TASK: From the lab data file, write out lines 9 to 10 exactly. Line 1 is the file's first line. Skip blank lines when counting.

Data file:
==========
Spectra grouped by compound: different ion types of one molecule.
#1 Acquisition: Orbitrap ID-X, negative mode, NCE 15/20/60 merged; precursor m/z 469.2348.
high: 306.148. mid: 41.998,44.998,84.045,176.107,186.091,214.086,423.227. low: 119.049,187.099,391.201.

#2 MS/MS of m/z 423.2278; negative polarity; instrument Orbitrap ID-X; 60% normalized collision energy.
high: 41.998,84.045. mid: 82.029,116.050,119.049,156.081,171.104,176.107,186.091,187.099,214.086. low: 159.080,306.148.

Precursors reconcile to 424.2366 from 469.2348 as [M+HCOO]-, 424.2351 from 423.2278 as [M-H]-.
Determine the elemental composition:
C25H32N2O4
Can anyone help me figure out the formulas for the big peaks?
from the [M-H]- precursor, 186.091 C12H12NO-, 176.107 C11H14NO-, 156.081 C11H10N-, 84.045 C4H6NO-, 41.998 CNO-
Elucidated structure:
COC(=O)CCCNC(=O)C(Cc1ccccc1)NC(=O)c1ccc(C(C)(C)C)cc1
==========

Can anyone help me figure out the formulas for the big peaks?
from the [M-H]- precursor, 186.091 C12H12NO-, 176.107 C11H14NO-, 156.081 C11H10N-, 84.045 C4H6NO-, 41.998 CNO-